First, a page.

In looking at the collection of papers in this volume, an impression of a certain eclecticism cannot be avoided. We have articles on public international law, European human-rights law, legal history, and various aspects of Estonian law, but also, for example, issues in Ukrainian law are dealt with. Moreover, while most of the articles are in English, some key papers are in German, which in times gone by was the lingua franca of the Baltic intellectual universe.
Although the substantive themes of this edition of Juridica International are inevitably varied, it seems to me nevertheless that the diverse legal domains and questions all are connected with the expectations that we as lawyers and citizens have for law – be it international, regional, or domestic.
Christian Tomuschat’s programmatic article on the current state and future of public international law is connected with a festive event that we celebrated at our university on 1 December 2016, when Professor Tomuschat received an honorary doctorate from the University of Tartu. In this capacity, he has joined the ranks of other distinguished individuals who have become honorary doctors in the field of law here: Boris Meissner (1996), Heinrich Mark (1998), Peter Schlechtriem and Thomas Wilhelmsson (2002), Wilfried Schlüter (2003), Tarja Halonen (2004), Christian von Bar (2007), Werner Krawietz (2008), Erik Nerep (2011), and Joachim Rückert (2014).
The question of international law’s future is inevitably linked to the expectations we hold for that law. Professor Tomuschat demonstrates how international law became universal and how this has influenced expectations of it. Of course, the higher the expectations are, the easier it is to fall short of them. When the case load of the European Court of Human Rights became too heavy on occasion, some people said that the Court had become a victim of its own success. In this issue, Judge Julia Laffranque reflects on ethical foundations of, and expectations for, European human-rights law and its interpretations.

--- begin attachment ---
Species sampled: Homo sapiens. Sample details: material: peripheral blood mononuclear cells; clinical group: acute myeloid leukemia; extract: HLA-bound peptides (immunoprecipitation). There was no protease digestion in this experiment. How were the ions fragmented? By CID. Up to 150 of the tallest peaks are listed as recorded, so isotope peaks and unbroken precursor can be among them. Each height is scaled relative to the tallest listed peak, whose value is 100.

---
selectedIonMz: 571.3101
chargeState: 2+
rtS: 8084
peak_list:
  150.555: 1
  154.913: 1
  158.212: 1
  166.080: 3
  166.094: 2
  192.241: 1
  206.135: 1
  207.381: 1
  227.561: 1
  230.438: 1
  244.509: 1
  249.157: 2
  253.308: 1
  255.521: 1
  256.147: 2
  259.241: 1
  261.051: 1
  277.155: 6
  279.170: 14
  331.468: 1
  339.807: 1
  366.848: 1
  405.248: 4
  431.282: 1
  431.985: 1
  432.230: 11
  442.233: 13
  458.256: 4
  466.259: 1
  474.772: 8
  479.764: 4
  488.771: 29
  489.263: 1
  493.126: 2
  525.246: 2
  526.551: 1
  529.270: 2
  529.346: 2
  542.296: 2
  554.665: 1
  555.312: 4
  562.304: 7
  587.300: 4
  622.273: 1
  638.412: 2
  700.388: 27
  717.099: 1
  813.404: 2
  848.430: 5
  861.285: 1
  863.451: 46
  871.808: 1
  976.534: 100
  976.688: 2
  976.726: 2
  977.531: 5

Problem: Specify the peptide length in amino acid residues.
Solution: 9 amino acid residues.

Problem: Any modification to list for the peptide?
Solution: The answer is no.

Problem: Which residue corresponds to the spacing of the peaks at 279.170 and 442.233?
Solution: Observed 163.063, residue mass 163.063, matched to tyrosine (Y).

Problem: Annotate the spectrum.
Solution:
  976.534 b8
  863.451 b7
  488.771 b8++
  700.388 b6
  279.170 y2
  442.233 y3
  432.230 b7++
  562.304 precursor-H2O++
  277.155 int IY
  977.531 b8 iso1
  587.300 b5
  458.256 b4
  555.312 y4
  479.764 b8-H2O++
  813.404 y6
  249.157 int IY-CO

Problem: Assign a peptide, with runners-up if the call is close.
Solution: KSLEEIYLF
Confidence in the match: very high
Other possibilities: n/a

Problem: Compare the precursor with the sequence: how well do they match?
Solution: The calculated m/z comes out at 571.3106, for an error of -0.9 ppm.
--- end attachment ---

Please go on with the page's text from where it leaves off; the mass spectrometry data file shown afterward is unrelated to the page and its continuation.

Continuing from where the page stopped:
Legal history, in turn, reminds us that the issue of expectations of law is an age-old one. Ideas from natural law have lived in an uneasy relationship with pure legal positivism. Especially in dictatorships, law does not correspond to ethical standards characteristic of democracies. In some cases, law has even become a tool of outright repression. The Radbruch Formula, known from the history of legal debate in Germany, has not lost its topicality.
What are the expectations for national law? We usually expect best practices and legal models – to the extent that these can be established – to be followed. We expect legal certainty and a certain rationality and logic behind the law. Yet law can be likened to Estonia’s capital city, Tallinn, which according to an ancient legend will never be ‘ready’: it can never be complete. Expectations for law are particularly high in countries in transition, such as Ukraine. The University of Tartu (formerly Dorpat) had important links to universities in Ukraine already in the 19th century, and now we keep our fingers crossed that Ukraine will be able to pursue its own strong statehood based on democratic values.
What are the expectations for legal scholarship? Since the readers of legal writings are educated in jurisprudence, we all expect to become more enlightened, to find clarification for things that we were not aware of or that we knew less about. If this volume of Juridica International succeeds with that in its readers’ eyes, it has done well enough.